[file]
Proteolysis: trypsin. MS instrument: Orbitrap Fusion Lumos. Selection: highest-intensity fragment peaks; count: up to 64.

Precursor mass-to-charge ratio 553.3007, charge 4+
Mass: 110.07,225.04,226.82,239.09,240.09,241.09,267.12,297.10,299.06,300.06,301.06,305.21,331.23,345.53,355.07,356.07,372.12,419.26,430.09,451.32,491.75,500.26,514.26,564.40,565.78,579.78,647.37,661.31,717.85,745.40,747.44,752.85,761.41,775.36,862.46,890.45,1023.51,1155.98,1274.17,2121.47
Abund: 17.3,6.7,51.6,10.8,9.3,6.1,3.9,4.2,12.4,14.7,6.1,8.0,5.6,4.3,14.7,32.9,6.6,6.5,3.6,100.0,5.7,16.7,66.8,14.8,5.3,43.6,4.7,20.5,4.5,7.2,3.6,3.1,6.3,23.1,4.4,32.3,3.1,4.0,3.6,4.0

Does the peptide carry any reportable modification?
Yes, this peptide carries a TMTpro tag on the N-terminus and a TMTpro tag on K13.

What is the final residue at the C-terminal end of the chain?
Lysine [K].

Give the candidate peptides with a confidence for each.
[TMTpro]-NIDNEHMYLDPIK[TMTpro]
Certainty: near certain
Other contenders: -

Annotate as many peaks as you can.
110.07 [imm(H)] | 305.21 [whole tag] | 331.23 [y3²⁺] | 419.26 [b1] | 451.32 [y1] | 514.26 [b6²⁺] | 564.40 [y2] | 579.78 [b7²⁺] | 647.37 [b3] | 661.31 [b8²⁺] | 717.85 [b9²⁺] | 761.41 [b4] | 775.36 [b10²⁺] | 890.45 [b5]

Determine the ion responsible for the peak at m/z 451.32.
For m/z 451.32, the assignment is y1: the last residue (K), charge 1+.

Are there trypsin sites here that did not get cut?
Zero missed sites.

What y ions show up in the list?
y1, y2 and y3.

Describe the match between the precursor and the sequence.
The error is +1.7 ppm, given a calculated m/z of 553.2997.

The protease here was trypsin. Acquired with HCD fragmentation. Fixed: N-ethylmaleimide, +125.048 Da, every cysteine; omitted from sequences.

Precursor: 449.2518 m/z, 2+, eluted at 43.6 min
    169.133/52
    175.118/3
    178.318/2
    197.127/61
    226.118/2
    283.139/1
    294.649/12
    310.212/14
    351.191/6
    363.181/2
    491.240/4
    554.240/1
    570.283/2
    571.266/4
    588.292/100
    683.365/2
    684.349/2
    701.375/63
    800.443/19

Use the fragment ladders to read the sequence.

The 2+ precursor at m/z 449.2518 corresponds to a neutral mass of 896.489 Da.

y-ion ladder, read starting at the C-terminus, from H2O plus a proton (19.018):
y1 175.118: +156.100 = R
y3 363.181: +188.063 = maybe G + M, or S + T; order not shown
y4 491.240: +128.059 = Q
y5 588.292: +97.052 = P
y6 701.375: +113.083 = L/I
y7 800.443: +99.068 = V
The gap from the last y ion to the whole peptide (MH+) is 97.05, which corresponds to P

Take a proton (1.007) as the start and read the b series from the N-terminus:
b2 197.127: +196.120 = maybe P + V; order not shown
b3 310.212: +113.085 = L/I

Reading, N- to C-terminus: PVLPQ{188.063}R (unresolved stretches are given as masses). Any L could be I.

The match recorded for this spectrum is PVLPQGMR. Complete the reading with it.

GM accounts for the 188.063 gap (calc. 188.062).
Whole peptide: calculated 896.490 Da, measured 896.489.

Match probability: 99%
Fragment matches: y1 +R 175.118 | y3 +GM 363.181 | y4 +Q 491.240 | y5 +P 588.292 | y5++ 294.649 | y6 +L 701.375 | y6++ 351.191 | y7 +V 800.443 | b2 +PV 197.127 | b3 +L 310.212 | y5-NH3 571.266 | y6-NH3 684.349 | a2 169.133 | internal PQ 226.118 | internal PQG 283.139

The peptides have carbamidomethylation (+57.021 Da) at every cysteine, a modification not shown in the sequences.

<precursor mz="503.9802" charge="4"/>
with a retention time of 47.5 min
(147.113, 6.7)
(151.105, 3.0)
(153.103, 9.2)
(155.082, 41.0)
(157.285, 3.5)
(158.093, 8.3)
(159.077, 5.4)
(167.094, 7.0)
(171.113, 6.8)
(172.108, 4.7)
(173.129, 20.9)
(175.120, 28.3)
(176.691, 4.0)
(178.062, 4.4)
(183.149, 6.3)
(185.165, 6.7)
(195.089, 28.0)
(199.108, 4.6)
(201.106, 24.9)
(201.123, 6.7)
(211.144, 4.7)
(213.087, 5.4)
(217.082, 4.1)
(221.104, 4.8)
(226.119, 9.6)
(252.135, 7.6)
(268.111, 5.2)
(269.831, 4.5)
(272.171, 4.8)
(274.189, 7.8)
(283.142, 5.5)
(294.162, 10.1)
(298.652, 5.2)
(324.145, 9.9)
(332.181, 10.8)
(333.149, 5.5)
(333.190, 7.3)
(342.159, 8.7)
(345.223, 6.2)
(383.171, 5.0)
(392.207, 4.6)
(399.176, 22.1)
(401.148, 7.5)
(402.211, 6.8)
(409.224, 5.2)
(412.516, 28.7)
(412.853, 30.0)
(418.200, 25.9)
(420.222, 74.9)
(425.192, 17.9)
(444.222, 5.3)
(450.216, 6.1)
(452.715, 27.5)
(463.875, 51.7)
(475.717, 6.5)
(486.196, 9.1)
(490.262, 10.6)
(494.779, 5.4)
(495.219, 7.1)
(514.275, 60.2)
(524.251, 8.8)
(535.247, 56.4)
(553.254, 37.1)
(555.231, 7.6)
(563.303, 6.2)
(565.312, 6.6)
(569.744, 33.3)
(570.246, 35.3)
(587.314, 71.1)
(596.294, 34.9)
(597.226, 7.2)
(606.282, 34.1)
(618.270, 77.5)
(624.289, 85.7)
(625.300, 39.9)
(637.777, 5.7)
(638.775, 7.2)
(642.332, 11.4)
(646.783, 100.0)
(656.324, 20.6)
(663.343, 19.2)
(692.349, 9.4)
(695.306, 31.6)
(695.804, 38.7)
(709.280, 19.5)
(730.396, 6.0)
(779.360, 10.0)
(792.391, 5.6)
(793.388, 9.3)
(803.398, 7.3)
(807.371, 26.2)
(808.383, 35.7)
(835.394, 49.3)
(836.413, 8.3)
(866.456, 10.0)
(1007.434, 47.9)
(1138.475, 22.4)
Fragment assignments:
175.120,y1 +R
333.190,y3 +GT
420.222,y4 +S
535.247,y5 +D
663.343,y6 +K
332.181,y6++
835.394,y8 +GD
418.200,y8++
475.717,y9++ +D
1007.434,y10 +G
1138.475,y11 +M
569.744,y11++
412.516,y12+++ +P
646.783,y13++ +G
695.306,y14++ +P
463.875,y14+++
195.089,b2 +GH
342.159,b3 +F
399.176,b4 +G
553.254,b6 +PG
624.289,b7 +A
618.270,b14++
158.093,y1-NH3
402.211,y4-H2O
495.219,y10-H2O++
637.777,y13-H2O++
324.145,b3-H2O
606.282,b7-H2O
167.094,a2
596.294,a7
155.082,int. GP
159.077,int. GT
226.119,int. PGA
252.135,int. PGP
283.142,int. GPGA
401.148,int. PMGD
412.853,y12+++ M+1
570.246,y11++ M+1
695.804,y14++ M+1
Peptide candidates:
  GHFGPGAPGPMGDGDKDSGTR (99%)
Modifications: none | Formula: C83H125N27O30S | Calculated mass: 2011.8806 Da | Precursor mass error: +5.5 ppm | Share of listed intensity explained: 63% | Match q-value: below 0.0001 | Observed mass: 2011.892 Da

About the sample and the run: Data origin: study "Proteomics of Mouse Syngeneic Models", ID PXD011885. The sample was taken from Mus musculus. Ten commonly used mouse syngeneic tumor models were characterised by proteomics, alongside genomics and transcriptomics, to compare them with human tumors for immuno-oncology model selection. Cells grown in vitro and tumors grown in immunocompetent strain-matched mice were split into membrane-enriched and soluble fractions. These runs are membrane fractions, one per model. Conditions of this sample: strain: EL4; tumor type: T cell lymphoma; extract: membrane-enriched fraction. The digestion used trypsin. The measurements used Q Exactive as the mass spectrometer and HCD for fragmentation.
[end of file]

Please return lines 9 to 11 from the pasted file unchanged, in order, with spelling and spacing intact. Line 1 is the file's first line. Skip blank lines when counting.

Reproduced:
Give the candidate peptides with a confidence for each.
[TMTpro]-NIDNEHMYLDPIK[TMTpro]
Certainty: near certain